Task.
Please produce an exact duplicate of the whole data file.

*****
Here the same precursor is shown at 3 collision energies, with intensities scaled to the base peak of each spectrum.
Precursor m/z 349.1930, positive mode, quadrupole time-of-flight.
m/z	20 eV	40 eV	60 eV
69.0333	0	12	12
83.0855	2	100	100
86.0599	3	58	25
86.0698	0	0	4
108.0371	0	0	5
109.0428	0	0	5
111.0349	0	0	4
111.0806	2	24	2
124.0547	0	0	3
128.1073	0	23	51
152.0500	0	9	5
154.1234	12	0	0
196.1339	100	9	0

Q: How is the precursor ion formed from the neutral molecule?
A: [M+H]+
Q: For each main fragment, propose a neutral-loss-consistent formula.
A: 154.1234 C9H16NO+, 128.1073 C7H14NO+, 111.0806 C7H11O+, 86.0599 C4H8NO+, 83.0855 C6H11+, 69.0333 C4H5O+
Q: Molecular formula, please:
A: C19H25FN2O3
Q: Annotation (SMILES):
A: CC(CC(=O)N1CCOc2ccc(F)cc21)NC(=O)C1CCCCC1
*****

Here the same precursor is shown at 3 collision energies, with intensities scaled to the base peak of each spectrum.
Precursor m/z 349.1930, positive mode, quadrupole time-of-flight.
m/z	20 eV	40 eV	60 eV
69.0333	0	12	12
83.0855	2	100	100
86.0599	3	58	25
86.0698	0	0	4
108.0371	0	0	5
109.0428	0	0	5
111.0349	0	0	4
111.0806	2	24	2
124.0547	0	0	3
128.1073	0	23	51
152.0500	0	9	5
154.1234	12	0	0
196.1339	100	9	0

Q: How is the precursor ion formed from the neutral molecule?
A: [M+H]+
Q: For each main fragment, propose a neutral-loss-consistent formula.
A: 154.1234 C9H16NO+, 128.1073 C7H14NO+, 111.0806 C7H11O+, 86.0599 C4H8NO+, 83.0855 C6H11+, 69.0333 C4H5O+
Q: Molecular formula, please:
A: C19H25FN2O3
Q: Annotation (SMILES):
A: CC(CC(=O)N1CCOc2ccc(F)cc21)NC(=O)C1CCCCC1